Merton. a profound and influential theorist, here represents a dominant trend in contemporary academic sociology. Conventional theory requires us to be able to distinguish motives from one another, to know when people are acting from one or the other, and requires social actors themselves to be aware that they have conflicting motives and to know just what they are, and when they are doing one thing or the other. Of course, it is not usually put so crudely. But the underlying imagery of discussions of “role conflict” and the like is just this: that each action has its socially attached reasons, so that everyone, actors and analysts alike, can see when one or the other is operative. Moulin’s great contribution, modestly hidden in an analysis of the art market, is to show that the same behavior can seem to arise from quite different and conflicting motives, and that that possibility can cause a chronic and endemic confusion of values in social organizations.
Finally, Moulin’s results show that talk of values, in themselves or as explanations of conduct, is highly suspect, unless that discussion is highly nuanced and qualified. People do on occasion refer to values as they act, but they can never be sure, and thus neither can we, that they know what behavior can be attributed to what values. Not because they are confused or stupid, but because the situations they act in do not give them the resources with which to make such distinctions neatly and clearly. So values, as conventionally conceived, do not help us to understand collective action. We may, at most, understand values as shared understandings to which actors may from time to time appeal, to organize their own behavior or influence that of others. But we must understand also that this is only a beginning on the deeper explanations of collective life so wonderfully embodied in Raymonde Moulin’s profound explorations of artistic life.
Adrian, Dennis. 1982. “A Brief Personal History,” in Museum of Contemporary Art, Selections from the Dennnis Adrian Collection(Chicago: Museum of Contemporary Art).
Alpers, Svetlana. 1988. Rembrandt’s Enterprise: The Studio and the Market. Chicago: University of Chicago Press.
Artner, Alan. 1982. “MCA rounds up Dennis Adrian’s ‘maverick’ herd.” Chicago Tribune, Arts and Books section, February 7.
Barthes, Roland. 1980. La chambre clair. Paris: Editions de Seuil.
Csikszentmihalyi, Mihaly and Eugene Rochberg-Halton. 1981. The meaning of things : domestic symbols and the self. New York : Cambridge University Press.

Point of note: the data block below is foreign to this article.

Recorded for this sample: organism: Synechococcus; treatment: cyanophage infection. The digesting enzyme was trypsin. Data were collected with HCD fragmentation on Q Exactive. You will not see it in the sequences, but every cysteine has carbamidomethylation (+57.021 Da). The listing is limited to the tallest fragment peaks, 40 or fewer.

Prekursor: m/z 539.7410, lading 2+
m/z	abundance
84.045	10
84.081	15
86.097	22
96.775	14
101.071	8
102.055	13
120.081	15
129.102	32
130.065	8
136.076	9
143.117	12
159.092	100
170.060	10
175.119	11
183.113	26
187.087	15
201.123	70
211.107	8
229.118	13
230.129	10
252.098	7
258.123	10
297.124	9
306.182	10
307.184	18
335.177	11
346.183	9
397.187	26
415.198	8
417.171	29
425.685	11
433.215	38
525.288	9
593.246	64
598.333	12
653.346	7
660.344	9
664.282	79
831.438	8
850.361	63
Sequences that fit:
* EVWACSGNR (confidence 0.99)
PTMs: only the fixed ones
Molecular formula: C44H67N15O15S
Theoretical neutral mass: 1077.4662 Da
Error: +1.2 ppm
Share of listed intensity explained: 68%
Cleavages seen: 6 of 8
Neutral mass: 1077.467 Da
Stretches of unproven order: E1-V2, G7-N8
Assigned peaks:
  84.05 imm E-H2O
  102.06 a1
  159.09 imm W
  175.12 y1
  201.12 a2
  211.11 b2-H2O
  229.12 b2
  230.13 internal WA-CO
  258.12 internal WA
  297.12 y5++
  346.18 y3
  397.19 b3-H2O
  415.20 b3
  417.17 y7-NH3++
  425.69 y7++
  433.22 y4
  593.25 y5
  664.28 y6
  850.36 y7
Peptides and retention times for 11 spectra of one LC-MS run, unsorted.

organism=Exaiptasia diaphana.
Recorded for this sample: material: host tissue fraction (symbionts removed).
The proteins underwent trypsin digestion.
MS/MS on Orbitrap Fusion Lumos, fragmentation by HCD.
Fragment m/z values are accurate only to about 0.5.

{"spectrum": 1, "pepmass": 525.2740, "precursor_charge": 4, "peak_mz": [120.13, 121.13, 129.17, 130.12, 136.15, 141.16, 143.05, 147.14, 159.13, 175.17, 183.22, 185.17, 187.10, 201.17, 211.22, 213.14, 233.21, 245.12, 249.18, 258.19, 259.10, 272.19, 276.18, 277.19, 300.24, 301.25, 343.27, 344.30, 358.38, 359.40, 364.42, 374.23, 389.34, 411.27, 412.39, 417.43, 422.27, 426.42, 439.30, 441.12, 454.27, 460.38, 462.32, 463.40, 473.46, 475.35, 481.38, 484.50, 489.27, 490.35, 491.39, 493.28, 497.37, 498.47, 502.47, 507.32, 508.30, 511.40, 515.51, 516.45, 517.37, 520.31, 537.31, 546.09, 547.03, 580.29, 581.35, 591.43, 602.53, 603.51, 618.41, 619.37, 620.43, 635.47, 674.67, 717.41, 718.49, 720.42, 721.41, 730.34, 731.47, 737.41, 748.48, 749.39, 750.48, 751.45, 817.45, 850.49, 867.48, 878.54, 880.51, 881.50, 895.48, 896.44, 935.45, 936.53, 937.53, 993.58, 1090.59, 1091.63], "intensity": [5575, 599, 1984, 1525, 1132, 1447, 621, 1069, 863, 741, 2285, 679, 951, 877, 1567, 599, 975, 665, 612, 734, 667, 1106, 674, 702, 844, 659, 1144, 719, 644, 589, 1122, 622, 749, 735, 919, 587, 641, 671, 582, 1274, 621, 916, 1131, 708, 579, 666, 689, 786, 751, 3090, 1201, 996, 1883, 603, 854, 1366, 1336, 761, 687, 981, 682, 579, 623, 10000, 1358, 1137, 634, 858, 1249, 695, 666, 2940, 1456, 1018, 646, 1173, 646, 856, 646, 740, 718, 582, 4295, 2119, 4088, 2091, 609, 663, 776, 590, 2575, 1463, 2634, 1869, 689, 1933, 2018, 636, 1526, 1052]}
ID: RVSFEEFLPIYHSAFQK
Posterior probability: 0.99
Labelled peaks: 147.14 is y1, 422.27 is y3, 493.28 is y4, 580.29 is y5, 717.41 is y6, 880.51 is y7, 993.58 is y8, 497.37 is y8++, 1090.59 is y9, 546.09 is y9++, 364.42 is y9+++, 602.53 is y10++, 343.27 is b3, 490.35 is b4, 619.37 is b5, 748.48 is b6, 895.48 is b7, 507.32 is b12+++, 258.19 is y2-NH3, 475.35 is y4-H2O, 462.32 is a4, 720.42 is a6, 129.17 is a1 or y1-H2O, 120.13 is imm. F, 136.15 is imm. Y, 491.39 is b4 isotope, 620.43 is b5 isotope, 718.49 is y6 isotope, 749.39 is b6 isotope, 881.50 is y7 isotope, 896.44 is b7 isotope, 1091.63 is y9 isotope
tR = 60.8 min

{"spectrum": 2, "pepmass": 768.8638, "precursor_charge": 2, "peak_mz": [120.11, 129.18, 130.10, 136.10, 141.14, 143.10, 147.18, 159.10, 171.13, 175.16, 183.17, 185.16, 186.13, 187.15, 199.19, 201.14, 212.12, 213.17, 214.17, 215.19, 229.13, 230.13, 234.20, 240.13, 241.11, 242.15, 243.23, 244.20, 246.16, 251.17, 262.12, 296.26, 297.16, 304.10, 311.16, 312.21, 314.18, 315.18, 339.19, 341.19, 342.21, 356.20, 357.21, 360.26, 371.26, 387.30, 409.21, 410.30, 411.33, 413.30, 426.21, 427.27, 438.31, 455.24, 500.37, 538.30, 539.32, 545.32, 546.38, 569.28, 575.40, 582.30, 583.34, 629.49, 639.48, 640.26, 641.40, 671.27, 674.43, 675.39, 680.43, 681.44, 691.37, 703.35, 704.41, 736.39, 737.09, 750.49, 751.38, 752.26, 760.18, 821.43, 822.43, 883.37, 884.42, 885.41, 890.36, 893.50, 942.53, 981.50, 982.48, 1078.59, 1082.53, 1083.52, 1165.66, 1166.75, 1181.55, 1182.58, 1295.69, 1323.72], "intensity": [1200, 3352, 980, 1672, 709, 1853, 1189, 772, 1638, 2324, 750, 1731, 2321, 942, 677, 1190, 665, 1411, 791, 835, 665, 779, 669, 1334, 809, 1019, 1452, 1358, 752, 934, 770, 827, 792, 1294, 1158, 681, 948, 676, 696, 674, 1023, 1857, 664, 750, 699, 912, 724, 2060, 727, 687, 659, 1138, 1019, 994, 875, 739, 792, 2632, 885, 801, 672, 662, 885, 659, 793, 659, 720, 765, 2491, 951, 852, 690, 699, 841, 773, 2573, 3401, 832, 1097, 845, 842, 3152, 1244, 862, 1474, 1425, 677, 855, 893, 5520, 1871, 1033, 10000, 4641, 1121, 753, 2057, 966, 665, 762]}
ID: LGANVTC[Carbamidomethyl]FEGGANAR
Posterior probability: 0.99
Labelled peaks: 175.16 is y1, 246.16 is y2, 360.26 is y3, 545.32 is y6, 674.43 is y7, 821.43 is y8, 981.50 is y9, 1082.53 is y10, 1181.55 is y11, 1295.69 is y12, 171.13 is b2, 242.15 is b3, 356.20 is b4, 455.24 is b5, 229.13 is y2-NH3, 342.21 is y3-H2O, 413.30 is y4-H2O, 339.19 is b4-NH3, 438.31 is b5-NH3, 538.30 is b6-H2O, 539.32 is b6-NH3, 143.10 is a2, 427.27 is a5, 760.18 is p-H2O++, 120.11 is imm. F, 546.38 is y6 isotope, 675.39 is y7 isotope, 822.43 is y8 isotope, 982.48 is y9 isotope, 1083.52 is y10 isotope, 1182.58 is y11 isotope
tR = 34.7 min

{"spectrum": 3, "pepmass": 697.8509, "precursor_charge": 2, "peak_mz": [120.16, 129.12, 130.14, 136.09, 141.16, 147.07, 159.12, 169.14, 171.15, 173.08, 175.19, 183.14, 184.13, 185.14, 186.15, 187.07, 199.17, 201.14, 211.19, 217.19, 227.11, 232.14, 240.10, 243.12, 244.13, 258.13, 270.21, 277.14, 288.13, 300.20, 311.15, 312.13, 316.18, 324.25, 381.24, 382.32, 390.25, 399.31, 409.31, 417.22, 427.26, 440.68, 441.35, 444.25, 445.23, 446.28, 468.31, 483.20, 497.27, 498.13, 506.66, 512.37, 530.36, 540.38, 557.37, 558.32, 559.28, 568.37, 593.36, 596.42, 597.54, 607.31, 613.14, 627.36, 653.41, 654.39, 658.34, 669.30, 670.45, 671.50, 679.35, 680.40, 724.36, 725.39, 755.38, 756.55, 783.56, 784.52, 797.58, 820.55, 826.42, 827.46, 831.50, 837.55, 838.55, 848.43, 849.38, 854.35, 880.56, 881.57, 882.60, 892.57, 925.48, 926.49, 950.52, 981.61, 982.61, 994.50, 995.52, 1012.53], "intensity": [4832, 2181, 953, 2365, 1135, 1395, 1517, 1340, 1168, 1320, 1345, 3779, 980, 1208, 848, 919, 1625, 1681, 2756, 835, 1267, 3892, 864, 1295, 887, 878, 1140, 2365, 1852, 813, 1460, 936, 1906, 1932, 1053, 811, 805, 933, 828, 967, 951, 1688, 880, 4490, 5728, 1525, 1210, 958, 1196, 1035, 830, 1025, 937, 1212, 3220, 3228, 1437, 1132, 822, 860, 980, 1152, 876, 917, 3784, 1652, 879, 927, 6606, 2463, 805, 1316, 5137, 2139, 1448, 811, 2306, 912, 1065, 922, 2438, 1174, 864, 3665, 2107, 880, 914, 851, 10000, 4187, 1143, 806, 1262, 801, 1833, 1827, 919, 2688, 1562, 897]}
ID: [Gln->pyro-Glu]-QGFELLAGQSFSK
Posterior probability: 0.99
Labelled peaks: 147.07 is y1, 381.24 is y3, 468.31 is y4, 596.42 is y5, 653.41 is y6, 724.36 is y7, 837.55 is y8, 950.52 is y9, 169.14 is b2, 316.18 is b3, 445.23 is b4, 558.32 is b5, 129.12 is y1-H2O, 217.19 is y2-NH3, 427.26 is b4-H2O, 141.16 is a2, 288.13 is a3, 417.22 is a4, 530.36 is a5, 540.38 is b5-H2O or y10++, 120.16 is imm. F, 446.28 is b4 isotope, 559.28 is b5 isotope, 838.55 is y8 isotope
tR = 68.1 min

Heinich, Natalie. 1991. La gloire de Van Gogh: Essai d’anthropologie de l’admiration. Paris: Éditions de Minuit.
Hughes, Everett. C. 1984. The Sociological Eye. New Brunswick: Transaction Books.
Merton, Robert K. 1957. Social Theory and Social Structure. New York: The Free Press.
________. 1973. The Sociology of Science: theoretical and empirical investigations. Chicago: University of Chicago Press.
Moulin, Raymonde. 1967. Le marché de la peinture en France. Paris: Les Éditions de Minuit.
________. 1978. “La genèse de la rareté artistique.” Ethnologie françaiseVIII (2-3), 241-258.
________. 1992. L’artiste, l’institution, et le marché. Paris: Flammarion.
Smith, Charles W. 1989. Auctions: The Social Contruction of Value. The Free Press.
(1) I am grateful to Gilda Buchbinder and to Lynn Warren, of the Chicago Museum of Contemporary Art, for helping me with the documentation of this story.
(2) Pierre- Michel Menger points out that the problem can appear in reverse; those who think of themselves as primarily economic actors may nevertheless accomplish aesthetic ends as well.: “Si vous avez acheté des toiles qui ont beaucoup augmenté, et que vous les revendez pour en acheter d’autres que vous préférez ou que vous pouvez payer plus facilement et qui correspondent à votre goût profond mais que vous ne pouviez pas satisfaire auparavant faute d’argent), comment dire si c’est un comportement spéculatif et s’il est en opposition aven l’éthique du désintéressement?”